"Maciej Ceglowski"

The surveillance economy has 67 days to disarm before Trump is sworn in

The Obama administration asserted the power to raid the massive databases of peoples' private, sensitive information that ad-based tech companies have assembled; the Trump administration has promised to use Obama's powers to effect the surveillance and deportation of 11 millions undocumented migrants, and the ongoing, continuous surveillance of people of Muslim heritage. Read the rest

Benjamin Button reviews the new MacBook Pro

Apple's just-announced 2016 MacBook Pro hasn't gone down well, particularly among developers. Maciej Ceglowski's review of the previous model, from the perspective of a man traveling backwards through time, is the best of the complaints. Read the rest

Tools, ads, and bad defaults: Web bloat continues unabated

The Website Obesity Crisis, Maciej Ceglowski's (previously) Web Directions talk, documents the worsening epidemic of web-site bloat, and dissects the causes. Read the rest

Big Data refusal: the nuclear disarmament movement of the 21st century

James Bridle's new essay (adapted from a speech at the Through Post-Atomic Eyes event in Toronto last month) draws a connection between the terror of life in the nuclear shadow and the days we live in now, when we know that huge privacy disasters are looming, but are seemingly powerless to stop the proliferation of surveillance. Read the rest

Big Data's religious faith denies the reality of failed promises, privacy Chernobyls

Maciej Ceglowski (previously) spoke to a O'Reilly's Strata Big Data conference this month about the toxicity of data -- the fact that data collected is likely to leak, and that data-leaks resemble nuclear leaks in that even the "dilute" data (metadata or lightly contaminated boiler suits and tools) are still deadly when enough of them leak out (I've been using this metaphor since 2008). Read the rest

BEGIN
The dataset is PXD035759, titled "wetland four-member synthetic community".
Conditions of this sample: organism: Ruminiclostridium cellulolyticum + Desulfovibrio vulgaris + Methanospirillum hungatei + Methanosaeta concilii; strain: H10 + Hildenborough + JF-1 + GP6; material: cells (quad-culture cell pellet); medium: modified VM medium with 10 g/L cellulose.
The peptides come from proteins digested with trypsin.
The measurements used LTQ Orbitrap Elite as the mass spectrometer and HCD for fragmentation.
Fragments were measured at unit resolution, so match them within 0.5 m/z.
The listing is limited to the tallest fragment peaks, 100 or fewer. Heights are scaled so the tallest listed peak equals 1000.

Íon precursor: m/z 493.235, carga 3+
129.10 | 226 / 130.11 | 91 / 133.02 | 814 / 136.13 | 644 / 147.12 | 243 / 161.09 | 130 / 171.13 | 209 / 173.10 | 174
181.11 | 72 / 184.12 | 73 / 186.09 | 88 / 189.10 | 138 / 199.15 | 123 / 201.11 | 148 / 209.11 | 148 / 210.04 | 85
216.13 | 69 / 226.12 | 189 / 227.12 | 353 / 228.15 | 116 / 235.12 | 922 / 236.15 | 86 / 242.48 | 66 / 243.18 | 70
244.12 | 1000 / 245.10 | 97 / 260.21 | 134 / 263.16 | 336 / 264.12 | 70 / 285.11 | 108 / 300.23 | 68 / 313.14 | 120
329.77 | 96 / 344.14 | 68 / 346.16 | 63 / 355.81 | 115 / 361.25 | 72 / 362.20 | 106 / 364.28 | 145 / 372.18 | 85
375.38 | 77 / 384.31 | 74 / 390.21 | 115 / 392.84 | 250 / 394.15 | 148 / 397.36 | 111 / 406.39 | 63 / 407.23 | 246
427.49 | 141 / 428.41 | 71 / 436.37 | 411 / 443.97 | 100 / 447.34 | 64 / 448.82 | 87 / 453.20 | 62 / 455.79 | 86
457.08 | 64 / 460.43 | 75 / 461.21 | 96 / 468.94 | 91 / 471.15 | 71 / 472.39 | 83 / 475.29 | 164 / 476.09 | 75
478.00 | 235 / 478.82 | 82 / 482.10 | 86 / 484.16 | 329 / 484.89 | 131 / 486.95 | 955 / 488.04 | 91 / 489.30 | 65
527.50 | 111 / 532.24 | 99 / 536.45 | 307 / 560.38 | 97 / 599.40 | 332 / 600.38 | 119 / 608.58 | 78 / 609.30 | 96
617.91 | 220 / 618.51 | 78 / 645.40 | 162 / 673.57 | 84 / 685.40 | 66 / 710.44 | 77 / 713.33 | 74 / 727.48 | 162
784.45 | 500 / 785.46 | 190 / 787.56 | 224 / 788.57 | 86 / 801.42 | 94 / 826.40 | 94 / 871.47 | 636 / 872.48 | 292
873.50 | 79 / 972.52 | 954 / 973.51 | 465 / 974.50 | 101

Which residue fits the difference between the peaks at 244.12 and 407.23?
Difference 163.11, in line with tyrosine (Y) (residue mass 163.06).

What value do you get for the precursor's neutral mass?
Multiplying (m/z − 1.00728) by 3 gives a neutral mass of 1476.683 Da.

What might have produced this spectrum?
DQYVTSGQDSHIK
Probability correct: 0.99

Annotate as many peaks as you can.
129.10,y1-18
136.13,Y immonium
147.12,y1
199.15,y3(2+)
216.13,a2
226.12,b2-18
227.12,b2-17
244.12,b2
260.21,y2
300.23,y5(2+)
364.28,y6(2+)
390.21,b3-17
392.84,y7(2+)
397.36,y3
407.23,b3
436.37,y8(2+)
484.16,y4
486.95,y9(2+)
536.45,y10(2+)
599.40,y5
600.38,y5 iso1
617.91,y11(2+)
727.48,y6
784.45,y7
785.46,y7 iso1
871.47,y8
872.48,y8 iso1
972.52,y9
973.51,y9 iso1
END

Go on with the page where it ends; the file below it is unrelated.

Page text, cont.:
Scathing critique of "social" sites: "The Social Graph is Neither"

Maciej Ceglowski's "The Social Graph is Neither" is a scathing, spot-on critique of the deceptive and seductive simplicity of "social graphs" which purport to represent human interaction and relations through mathematical modelling. As with many "semantic web" projects, social networks can only achieve any kind of usable scale and coherence by simplifying the relationships they model to the point of triviality.

One big sticking point is privacy. Do I really want to find out that my pastor and I share the same dominatrix? If not, then who is going to be in charge of maintaining all the access control lists for every node and edge so that some information is not shared? You can either have a decentralized, communally owned social graph (like Fitzpatrick envisioned) or good privacy controls, but not the two together.

There's another fundamental problem in that a graph is a static thing, with no concept of time. Real life relationships are a shared history, but in the social graph they're just a single connection. My friend from ten years ago has the same relationship to me as the friend I dined with yesterday. You're left with forcing people (or their software) to maintain lists like 'Recent Contacts' because there is no place in the model to fit this information.

"No problem," says Poindexter. "We'll add a time series of state transitions and exponentially decaying edge weights, model group dynamics as directional flows, and pass a context object in with each query..." and around we go. pThis obsession with modeling has led us into a social version of the Uncanny Valley, that weird phenomenon from computer graphics where the more faithfully you try to represent something human, the creepier it becomes.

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